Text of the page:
If you have hung around the Medical Quack long enough then you know I have had a little campaign on here for about 3 years now about using bar codes to find FDA recalls, whether it be prescriptions drugs, over the counter and medical devices. It’s the same old story that they can’t come to an agreement on how to create the system so nothing gets done. Did anyone think about bringing some data engineers to help with the building process or even a company like Microsoft who has the technology and has a patent for labels that can’t be compromised? Duh? Duh? Duh?
Let me start off here and repeat this important article about how a man died as he was implanted with a device that had been recalled, except it was missed and not pulled from the inventory…sad story. I realize that some of the bigger hospitals have some RFID systems in place but what about smaller hospitals, surgical centers and doctors offices that do some procedures? Duh?
Micro-Cap FDA Recalls Never End
Here’s a screenshot of the patent that can make labels tamper proof too.
Microsoft Receives Patent-Techniques to Create Counterfeit and Tamper Resistant Labels Using Fiber Optic Strands-Bar Codes Getting Closer for Drug/Device Recalls?
What is interesting is to see the alcohol beverage industry jump in to this so you can read about the vodka you are about to digest but for something that could potentially have a deadly or bad side effect…nothing.
Skyy Vodka Using Microsoft Tags-We Can Find Out More About What We are Drinking-Would Be Nice if Tylenol & Others Did This
This is really the “shitty” deal for consumers as when you look at how mHealth and other mobile technologies are moving to where the phone is your best ally at times, to not have this in the “developed” country that we are is a shame.
More Birth Control Pill Recalls–Patient Found This Error with Pills in Bubble Pack in Reverse Order–The “Shitty Deal” With No Bar Codes to Make Them Easier to Find…
The nice folks over at the Journal Sentinel even took some time to interview me on the topic while the big Triad mess was ongoing with contaminated wipes and not too long after that I saw a “tiny” attempt from J and J with using barcodes on their wipes. You can see the bar code in the image below. Those can be easily changed with content in case of a recall too from giving general product information as an example. Here’s a “tech tweeting on the topic below.
"It's alarming," said Mary Ann Beaumont, a Milwaukee resident who had a package of recalled swabs at home and only learned of the contamination months after the recall when she read a story in the Journal Sentinel in June.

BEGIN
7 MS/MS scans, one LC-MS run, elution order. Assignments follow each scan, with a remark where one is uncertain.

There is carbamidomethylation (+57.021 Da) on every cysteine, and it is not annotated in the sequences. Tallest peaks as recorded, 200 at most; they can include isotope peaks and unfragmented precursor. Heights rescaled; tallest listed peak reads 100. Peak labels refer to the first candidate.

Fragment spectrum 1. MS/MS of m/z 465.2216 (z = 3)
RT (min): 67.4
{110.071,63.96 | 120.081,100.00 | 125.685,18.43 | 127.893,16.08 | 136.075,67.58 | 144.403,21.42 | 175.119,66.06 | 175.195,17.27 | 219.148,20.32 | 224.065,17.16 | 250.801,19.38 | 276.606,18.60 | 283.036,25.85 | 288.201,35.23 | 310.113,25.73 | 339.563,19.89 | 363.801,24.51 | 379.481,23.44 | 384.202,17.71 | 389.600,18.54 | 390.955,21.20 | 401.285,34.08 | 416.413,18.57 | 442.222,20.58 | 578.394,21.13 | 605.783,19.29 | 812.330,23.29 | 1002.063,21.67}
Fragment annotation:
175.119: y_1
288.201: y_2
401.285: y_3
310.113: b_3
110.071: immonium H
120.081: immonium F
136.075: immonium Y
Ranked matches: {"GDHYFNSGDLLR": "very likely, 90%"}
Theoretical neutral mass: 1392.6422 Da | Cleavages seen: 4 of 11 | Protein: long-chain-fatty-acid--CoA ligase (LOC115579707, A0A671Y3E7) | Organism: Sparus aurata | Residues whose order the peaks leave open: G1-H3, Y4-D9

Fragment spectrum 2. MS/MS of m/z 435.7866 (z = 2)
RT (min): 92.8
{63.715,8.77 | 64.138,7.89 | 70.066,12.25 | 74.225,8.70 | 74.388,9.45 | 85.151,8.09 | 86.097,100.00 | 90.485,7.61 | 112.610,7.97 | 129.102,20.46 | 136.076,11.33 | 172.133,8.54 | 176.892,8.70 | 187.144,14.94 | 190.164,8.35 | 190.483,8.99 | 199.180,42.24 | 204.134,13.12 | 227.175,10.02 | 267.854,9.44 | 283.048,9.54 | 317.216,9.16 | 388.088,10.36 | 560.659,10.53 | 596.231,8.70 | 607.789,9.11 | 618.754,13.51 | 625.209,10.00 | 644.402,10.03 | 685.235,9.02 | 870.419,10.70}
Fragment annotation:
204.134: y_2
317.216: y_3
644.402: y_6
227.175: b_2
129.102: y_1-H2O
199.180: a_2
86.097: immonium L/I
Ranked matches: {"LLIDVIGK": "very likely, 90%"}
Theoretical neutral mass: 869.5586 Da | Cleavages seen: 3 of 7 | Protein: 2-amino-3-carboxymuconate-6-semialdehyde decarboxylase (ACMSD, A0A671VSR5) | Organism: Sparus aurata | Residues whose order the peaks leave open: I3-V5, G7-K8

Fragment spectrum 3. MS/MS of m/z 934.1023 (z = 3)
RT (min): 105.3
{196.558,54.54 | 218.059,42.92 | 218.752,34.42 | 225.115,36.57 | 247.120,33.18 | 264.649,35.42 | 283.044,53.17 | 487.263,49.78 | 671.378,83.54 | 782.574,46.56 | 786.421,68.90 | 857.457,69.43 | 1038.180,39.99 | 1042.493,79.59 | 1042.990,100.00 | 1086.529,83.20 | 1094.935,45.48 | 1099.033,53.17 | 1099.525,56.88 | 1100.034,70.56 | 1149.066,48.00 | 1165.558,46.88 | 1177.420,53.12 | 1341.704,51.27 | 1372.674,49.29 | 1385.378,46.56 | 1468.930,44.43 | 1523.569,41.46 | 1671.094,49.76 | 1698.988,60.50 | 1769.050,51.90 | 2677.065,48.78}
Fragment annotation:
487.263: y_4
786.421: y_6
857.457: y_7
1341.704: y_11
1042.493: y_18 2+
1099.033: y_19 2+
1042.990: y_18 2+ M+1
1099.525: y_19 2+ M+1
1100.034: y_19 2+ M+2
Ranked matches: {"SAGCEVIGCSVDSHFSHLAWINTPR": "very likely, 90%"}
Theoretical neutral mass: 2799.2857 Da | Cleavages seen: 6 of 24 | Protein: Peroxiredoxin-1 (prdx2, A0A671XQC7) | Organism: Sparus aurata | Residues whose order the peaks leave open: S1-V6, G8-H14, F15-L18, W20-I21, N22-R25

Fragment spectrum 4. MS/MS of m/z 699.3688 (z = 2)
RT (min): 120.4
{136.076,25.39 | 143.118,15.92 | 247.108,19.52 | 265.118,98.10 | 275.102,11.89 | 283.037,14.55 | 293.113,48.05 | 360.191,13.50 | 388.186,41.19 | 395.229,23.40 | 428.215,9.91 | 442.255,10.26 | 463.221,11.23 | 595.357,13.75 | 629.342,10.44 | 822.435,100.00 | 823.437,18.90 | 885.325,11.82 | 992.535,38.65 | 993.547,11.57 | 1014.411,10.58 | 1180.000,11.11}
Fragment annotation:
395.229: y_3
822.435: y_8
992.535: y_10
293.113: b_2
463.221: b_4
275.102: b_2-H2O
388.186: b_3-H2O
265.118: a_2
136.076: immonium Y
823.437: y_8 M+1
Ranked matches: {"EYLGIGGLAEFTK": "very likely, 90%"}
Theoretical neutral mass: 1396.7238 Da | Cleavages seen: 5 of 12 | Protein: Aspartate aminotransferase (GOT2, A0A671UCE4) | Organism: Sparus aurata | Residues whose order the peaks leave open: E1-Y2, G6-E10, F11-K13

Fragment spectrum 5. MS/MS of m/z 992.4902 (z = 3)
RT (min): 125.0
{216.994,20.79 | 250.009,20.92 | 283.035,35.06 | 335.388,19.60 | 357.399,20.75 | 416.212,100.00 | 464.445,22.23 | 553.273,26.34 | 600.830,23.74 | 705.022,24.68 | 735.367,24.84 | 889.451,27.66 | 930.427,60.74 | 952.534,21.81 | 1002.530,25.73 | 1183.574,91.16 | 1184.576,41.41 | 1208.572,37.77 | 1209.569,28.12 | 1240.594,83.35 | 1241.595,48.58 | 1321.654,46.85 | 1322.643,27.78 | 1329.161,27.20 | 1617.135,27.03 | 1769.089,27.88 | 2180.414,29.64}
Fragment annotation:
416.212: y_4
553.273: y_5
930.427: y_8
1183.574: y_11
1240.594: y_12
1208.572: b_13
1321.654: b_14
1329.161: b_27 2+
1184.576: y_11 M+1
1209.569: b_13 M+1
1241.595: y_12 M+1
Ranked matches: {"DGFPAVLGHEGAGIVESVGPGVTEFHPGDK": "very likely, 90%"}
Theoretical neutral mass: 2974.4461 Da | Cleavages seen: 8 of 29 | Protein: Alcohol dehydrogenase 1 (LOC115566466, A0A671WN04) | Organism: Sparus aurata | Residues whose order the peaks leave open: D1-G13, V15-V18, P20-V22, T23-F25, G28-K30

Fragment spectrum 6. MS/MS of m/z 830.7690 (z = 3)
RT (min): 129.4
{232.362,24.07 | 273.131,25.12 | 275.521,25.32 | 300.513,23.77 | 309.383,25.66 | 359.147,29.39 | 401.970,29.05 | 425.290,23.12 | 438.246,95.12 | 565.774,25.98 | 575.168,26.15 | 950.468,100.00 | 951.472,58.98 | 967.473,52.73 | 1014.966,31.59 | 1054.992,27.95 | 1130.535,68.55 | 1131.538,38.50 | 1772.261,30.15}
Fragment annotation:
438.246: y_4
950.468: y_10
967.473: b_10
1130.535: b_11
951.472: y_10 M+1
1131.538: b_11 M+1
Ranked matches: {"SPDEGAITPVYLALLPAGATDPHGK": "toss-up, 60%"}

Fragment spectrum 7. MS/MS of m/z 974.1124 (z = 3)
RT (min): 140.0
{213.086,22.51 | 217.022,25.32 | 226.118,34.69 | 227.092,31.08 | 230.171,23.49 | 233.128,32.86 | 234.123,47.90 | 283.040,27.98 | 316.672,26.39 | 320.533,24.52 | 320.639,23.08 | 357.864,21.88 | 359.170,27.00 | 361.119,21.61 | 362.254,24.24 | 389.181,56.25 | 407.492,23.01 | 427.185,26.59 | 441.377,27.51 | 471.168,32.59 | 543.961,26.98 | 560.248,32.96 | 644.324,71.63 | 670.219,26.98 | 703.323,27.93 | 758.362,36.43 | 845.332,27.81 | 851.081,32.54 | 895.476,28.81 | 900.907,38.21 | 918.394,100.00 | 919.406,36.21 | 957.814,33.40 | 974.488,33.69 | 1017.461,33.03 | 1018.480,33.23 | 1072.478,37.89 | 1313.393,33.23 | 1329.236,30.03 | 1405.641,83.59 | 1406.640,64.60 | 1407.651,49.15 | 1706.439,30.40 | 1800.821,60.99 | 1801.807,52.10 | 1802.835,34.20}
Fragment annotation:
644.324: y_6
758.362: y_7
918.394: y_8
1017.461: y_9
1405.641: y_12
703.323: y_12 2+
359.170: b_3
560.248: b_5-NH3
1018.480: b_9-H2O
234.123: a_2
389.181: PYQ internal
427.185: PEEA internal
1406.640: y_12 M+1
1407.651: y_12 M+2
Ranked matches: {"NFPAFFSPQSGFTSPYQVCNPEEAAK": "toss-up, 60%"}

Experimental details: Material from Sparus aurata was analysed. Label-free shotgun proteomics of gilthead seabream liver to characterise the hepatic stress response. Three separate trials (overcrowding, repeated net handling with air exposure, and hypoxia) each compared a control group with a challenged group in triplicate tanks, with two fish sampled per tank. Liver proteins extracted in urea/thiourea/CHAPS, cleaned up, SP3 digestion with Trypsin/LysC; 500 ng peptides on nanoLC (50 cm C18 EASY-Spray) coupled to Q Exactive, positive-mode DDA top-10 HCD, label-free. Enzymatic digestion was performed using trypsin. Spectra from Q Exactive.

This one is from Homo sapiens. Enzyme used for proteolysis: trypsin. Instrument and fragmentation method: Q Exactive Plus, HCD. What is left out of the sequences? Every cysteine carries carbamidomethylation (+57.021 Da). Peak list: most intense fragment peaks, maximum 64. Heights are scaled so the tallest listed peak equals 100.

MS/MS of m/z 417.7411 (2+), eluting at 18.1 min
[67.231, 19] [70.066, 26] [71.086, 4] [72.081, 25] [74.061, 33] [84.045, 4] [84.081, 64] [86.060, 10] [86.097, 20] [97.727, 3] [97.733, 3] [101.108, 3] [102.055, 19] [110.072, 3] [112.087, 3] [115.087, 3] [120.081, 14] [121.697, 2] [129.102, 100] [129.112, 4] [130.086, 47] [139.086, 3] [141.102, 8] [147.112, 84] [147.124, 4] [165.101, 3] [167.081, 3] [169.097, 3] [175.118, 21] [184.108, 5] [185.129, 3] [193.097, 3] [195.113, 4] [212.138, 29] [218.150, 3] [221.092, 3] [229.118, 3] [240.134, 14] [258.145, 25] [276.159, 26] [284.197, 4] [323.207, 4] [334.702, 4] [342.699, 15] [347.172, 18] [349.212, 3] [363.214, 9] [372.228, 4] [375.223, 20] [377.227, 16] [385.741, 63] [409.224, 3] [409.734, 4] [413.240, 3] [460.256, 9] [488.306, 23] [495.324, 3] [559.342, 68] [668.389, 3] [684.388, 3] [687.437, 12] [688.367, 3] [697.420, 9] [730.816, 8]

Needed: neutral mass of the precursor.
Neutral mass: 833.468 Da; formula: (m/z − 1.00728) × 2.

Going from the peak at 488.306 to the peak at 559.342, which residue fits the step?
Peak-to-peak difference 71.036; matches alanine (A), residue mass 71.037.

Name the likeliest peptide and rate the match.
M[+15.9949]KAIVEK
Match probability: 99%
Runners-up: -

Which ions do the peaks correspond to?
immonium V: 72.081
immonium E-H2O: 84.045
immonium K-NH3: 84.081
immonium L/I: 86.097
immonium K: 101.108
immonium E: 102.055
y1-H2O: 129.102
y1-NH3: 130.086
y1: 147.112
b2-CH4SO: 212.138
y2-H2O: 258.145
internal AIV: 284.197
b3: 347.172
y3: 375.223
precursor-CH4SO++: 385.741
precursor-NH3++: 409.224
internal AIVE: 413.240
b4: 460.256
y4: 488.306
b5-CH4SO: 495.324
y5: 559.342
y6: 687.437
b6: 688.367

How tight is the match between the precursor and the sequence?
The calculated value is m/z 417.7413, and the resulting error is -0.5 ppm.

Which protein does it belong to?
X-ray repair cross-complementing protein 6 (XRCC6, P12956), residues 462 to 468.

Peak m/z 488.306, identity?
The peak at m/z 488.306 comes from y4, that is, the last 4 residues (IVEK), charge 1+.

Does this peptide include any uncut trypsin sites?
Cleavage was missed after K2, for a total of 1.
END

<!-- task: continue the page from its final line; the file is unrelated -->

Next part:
Johnson and Johnson Puts Microsoft Tag Bar Codes on Baby Wipes But Can’t Do the Same to Give Consumers the Chance to Find Their FDA Recalls - BarCode Baby Steps?
Long and short of it, digital illiterates in Congress that couldn’t agree on this portion of the bill as they probably don’t use their phones to scan bar codes but a hell of a lot of other folks do. What’s even more incredible too is to use a heat map to find the location of either recalled or stolen drugs once they are scanned too…oh well I gave my best to promote this to the “deaf” ears of our lawmakers. Sad thing too is that when you look at the vote, it’s a huge bi-partisan in agreement, but they left out the real meat and potatoes that would help consumers. BD
WASHINGTON — A bill designed to beef up the safety of the nation’s prescription drug supply is poised to pass Congress, but without a tracking system that public health advocates say is critical to weeding out counterfeit pharmaceuticals.
House and Senate lawmakers agreed late Monday on compromise legislation that helps supplement the Food and Drug Administration’s budget. The two chambers previously passed separate versions of the bill, which also increases safety inspections and penalties against drug counterfeiters.
The House is expected to vote on the compromise FDA legislation Wednesday afternoon. Lawmakers there previously passed the bill by an overwhelming 387-5 vote. A vote in the Senate is expected early next week.